mtr Writing Test Cases

Table of Contents

  • Writing a Test Case: Quick Start
  • Test Case Coding Guidelines
  • Sample Test Case
  • Cleaning Up from a Previous Test Run
  • Generating a Test Case Result File
  • Checking for Expected Errors
  • Controlling the Information Produced by a Test - Case
  • Dealing with Output That Varies Per Test Run
  • Passing Options from to - mysqld or mysqltest
  • Specifying Test Case-Specific Server Options
  • Specifying Test Case-Specific Bootstrap Options
  • Specifying Test Case-Specific Client Options
  • Using Include Files to Simplify Test Cases
  • Controlling the Binary Log Format Used for - Tests
  • Writing Replication Tests
  • Thread Synchronization in Test Cases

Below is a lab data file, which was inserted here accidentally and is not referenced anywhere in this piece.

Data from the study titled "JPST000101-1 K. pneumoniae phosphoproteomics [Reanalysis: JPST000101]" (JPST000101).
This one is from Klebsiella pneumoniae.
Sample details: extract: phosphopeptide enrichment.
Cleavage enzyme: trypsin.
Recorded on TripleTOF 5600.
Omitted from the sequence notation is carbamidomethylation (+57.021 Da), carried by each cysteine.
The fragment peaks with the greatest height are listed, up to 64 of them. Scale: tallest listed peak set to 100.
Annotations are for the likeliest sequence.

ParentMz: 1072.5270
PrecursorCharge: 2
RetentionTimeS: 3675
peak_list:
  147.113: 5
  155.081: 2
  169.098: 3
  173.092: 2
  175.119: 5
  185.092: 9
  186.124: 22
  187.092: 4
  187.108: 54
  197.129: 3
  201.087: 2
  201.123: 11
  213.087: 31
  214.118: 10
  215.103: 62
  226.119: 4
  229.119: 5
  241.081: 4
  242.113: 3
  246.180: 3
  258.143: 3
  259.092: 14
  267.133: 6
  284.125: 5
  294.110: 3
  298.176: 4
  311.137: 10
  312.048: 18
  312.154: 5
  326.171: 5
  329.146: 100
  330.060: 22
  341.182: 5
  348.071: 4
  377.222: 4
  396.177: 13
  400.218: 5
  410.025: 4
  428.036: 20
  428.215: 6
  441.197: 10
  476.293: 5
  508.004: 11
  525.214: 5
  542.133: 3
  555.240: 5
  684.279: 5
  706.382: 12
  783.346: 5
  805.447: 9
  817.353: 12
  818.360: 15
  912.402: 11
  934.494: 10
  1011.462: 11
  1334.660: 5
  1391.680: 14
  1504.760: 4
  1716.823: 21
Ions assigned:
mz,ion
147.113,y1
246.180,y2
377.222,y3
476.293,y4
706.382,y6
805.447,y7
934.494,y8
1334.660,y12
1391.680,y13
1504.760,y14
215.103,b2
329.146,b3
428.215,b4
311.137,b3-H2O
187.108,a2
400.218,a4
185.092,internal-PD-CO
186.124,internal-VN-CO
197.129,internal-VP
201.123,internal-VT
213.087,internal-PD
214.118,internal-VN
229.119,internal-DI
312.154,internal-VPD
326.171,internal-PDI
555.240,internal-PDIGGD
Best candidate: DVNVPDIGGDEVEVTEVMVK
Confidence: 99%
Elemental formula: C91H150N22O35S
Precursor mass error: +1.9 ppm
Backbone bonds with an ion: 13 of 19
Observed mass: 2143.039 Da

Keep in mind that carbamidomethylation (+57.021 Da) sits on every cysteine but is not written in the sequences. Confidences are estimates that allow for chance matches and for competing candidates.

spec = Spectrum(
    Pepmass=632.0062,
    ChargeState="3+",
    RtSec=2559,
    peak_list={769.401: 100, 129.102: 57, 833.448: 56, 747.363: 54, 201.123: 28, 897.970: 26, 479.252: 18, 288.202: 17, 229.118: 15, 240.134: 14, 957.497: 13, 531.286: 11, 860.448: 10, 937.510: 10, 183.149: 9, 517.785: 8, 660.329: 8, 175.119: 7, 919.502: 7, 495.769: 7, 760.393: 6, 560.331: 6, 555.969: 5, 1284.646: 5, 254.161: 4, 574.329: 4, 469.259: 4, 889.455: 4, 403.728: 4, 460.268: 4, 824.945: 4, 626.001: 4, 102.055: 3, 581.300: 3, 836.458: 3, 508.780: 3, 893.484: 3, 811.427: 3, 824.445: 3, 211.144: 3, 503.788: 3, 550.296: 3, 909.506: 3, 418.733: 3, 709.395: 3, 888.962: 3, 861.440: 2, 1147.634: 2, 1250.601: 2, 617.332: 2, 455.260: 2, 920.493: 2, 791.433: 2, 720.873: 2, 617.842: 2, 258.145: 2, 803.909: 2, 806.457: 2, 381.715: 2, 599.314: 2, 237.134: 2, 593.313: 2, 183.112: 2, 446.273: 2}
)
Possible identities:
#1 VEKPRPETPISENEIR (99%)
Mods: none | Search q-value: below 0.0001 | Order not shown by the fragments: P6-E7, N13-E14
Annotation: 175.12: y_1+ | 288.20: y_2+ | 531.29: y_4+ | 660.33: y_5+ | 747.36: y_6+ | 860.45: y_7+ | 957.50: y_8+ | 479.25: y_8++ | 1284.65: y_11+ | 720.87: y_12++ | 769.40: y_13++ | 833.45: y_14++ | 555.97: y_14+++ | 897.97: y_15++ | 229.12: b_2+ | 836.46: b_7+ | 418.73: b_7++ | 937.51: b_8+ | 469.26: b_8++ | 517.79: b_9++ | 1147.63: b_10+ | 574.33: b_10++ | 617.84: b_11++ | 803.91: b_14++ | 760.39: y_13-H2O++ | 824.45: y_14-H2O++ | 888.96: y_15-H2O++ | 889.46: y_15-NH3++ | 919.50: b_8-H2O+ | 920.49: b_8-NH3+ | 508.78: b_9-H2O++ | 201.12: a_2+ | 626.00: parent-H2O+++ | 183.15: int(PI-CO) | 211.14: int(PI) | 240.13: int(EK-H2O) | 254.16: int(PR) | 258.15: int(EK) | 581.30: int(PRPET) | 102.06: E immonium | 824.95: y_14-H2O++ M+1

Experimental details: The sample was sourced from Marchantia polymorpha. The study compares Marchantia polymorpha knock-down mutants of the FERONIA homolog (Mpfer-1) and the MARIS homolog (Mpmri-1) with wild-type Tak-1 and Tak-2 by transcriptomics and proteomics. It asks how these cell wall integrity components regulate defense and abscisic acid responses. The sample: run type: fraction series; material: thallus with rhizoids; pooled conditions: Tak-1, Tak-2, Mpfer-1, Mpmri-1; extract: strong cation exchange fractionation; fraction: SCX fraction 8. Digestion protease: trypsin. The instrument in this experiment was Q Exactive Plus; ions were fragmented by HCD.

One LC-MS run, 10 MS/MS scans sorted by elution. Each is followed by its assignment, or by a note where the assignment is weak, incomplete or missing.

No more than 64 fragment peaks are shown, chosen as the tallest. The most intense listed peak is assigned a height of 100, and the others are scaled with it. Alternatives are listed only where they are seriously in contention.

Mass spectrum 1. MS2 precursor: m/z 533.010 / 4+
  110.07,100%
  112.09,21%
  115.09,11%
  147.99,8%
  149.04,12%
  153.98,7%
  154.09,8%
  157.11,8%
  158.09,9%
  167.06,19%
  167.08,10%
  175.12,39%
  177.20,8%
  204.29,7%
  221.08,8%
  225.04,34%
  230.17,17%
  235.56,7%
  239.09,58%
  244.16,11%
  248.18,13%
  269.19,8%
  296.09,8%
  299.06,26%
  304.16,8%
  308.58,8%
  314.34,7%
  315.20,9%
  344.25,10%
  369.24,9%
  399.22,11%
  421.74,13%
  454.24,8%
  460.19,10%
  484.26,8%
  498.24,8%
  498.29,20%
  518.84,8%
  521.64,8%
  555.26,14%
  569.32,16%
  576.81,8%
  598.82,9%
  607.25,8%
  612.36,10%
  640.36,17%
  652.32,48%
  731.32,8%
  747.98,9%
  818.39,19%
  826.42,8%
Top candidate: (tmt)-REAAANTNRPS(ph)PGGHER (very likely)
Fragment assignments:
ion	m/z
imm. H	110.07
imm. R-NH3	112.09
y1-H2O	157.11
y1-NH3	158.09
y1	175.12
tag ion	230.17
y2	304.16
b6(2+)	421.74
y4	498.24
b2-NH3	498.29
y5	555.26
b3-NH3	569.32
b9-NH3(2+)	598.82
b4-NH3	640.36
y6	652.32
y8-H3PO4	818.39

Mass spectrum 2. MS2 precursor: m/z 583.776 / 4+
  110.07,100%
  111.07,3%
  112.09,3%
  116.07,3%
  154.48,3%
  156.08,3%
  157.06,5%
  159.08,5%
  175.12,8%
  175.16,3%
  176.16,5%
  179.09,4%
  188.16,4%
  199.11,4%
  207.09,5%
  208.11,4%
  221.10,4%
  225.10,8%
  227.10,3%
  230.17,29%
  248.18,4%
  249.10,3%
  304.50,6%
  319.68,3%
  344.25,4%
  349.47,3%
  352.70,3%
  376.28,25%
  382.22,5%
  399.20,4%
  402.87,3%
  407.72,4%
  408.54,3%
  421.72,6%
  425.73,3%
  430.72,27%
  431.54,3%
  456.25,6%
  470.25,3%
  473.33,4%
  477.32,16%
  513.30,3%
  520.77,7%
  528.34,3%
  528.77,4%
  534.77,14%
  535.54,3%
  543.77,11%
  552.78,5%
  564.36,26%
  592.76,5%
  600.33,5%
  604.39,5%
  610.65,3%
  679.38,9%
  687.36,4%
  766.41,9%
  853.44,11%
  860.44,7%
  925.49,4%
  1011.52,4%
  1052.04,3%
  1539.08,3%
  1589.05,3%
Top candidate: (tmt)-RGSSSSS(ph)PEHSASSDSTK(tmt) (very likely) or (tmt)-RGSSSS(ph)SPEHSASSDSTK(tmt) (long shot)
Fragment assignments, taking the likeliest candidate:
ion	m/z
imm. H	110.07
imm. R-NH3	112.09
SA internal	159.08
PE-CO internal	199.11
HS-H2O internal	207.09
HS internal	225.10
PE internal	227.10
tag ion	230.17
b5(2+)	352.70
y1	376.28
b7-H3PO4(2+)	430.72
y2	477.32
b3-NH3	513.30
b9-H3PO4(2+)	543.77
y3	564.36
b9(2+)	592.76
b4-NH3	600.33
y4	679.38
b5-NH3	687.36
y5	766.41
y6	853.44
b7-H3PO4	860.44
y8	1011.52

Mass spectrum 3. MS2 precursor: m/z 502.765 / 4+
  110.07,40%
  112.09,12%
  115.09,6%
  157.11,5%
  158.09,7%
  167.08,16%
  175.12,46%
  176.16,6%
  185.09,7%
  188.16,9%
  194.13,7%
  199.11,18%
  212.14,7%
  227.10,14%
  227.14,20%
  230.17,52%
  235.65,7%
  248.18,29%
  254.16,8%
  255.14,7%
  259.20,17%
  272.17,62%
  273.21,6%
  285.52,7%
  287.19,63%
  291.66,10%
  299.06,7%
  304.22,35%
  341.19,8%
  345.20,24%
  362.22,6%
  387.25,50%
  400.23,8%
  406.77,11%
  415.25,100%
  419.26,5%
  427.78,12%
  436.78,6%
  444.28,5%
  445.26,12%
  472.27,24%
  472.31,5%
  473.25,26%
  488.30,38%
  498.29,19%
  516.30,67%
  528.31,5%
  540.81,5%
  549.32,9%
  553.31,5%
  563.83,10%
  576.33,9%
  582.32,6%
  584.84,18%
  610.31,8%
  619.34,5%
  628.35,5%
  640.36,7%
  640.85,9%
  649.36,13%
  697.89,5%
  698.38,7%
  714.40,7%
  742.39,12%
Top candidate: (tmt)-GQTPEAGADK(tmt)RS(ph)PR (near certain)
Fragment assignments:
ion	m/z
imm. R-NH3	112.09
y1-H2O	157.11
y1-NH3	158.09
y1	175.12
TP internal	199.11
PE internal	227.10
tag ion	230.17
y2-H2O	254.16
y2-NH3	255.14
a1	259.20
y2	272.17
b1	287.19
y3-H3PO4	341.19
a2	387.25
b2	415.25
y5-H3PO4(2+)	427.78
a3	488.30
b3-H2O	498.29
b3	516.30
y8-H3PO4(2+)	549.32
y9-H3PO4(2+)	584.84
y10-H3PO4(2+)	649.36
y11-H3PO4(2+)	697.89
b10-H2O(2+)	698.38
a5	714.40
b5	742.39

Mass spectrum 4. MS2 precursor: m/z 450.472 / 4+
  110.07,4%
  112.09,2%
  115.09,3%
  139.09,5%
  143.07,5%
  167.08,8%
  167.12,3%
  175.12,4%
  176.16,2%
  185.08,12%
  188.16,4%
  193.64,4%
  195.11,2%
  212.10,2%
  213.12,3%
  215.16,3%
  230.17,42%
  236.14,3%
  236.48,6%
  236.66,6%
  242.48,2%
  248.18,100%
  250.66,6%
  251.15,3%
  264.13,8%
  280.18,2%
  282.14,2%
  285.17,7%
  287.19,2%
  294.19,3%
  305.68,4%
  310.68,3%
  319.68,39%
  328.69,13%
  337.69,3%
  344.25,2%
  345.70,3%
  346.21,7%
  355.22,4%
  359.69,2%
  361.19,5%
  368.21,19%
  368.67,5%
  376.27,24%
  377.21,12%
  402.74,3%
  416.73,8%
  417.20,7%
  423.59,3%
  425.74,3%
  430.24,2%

• Suppressing Errors and Warning
  • Stopping and Restarting a Server During a Test
  • Other Tips for Writing Test Cases

Normally, you run the test suite during the development process to ensure that your changes do not cause existing test cases to break. You can also write new test cases or add tests to existing cases. This happens when you fix a bug (so that the bug cannot reappear later without being detected) or when you add new capabilities to the server or other MySQL programs.

This chapter provides guidelines for developing new test cases for the MySQL test framework.

Some definitions:

  • One “test file” is one “test case”.
  • One “test case” might contain a “test sequence” (that is, a number of individual tests that are grouped together in the same test file).
  • A “command” is an input test that mysqltest recognizes and executes itself. A “statement” is an SQL statement or query that mysqltest sends to the MySQL server to be executed.